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Get Started with Kotlin on Android

Want to hit the ground running? Check out our Kotlin samples!

Kotlin is fully supported in Android Studio 3.0 (get the canary version here), so it's easy to create new projects with Kotlin files, add Kotlin files to your existing project, and convert Java language code to Kotlin. You can then use of all Android Studio's existing tools with your Kotlin code, such as autocomplete, lint checker, refactoring, debugging, and more.

This page shows you how to get started with Kotlin in Android Studio. To learn more about the Kotlin language, take a look at Resources to Learn Kotlin.

Create a new project with Kotlin

Using Kotlin with a new project requires just one extra click in the New Project wizard:

  1. In Android Studio, click File > New > New Project. Or if you've just opened Android Studio and see the Welcome to Android Studio window, click Start a new Android Studio project.
  2. On the first screen, check Include Kotlin support. That's the only difference.
  3. Click Next and continue through the wizard until you're done.

When you select an activity template, it will be provided in Kotlin code. Currently, only some the templates for the Phone and Tablet form factor are provided with idiomatic Kotlin code. The rest are automatically converted to Kotlin from the Java templates—you still get Kotlin code throughout, but some of the code might not use Kotlin's best language features yet.

Just like Java files, the Kotlin files are saved in the src/main/java/ directory.

Add Kotlin to an existing project

If you want to add Kotlin code to an existing project, simply click File > New and select one of the various Android templates. If you don't see the list of templates in this menu, first open the Project window and select your app module.

In the wizard that appears, select Kotlin for the Source language.

Continue through the wizard, and you're done.

Alternatively, you can click File > New > Kotlin File/Class to create a basic file. The New Kotlin File/Class window provides several choices for the kind of file, but it doesn't matter which one you choose because Kotlin switches the file type automatically if you later change the declaration type.

By default, new Kotlin files are saved into src/main/java/. You might find it's easier to see both Kotlin and Java files in one location. But if you'd prefer to separate your Kotlin files from your Java files, you can put Kotlin files under src/main/kotlin/ instead. If you do, then you need to include this directory in your sourceSets configuration:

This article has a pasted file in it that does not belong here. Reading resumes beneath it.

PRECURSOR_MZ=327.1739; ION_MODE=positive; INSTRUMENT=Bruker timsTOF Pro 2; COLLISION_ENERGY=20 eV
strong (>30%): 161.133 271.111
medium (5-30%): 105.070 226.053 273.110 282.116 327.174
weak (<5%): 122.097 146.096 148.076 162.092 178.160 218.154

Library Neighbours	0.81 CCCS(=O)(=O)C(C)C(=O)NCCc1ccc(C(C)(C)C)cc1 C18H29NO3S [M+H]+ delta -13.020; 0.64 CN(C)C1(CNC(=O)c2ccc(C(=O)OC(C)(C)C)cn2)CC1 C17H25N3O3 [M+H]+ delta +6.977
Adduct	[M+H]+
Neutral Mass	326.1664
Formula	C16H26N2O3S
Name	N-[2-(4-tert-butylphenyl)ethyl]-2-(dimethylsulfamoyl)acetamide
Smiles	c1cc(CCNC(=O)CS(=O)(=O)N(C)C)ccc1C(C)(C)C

android {
   sourceSets {
       main.java.srcDirs += 'src/main/kotlin'
   }
}

Convert existing Java code to Kotlin code

In Android Studio 3.0, open a Java file and select Code > Convert Java File to Kotlin File.

Or, create a new Kotlin file (File > New > Kotlin File/Class), and then paste your Java code into that file—when prompted, click Yes to convert the code to Kotlin. You can check Don't show this dialog next time, which makes it easy to dump Java code snippets into your Kotlin files.

Use Android APIs with Kotlin

Kotlin provides complete interoperability with the Java language, so calling the Android APIs often looks exactly like the matching Java code. Except now you can combine those method calls with Kotlin's syntax features.

Here are a few examples of what it looks like to call Android APIs in Kotlin, compared to the same code in Java language:

Declare Activity in Kotlin
class MyActivity : AppCompatActivity() {
  override fun onCreate(savedInstanceState: Bundle?) {
    super.onCreate(savedInstanceState)
    setContentView(R.layout.activity)
  }
}

Declare Activity in Java
public class MyActivity extends AppCompatActivity {
  @Override
  protected void onCreate(Bundle savedInstanceState) {
    super.onCreate(savedInstanceState);
    setContentView(R.layout.activity);
  }
}
On-click listener in Kotlin
val fab = findViewById(R.id.fab) as FloatingActionButton
fab.setOnClickListener {
  ...
}
On-click listener in Java
FloatingActionButton fab = (FloatingActionButton) findViewById(R.id.fab);
fab.setOnClickListener(new View.OnClickListener() {
  @Override
  public void onClick(View view) {
    ...
  }
});
Item click listener in Kotlin
private val mOnNavigationItemSelectedListener
    = BottomNavigationView.OnNavigationItemSelectedListener { item ->
  when (item.itemId) {
    R.id.navigation_home -> {
      mTextMessage.setText(R.string.title_home)
      return@OnNavigationItemSelectedListener true
    }
    R.id.navigation_dashboard -> {
      mTextMessage.setText(R.string.title_dashboard)
      return@OnNavigationItemSelectedListener true
    }
 }
 false
}

Item click listener in Java
private BottomNavigationView.OnNavigationItemSelectedListener mOnNavigationItemSelectedListener
    = new BottomNavigationView.OnNavigationItemSelectedListener() {
  @Override
  public boolean onNavigationItemSelected(@NonNull MenuItem item) {
    switch (item.getItemId()) {
      case R.id.navigation_home:
        mTextMessage.setText(R.string.title_home);
        return true;
      case R.id.navigation_dashboard:
        mTextMessage.setText(R.string.title_dashboard);
        return true;
    }
    return false;
  }
};

To learn more about the Kotlin language, take a look at Resources to Learn Kotlin.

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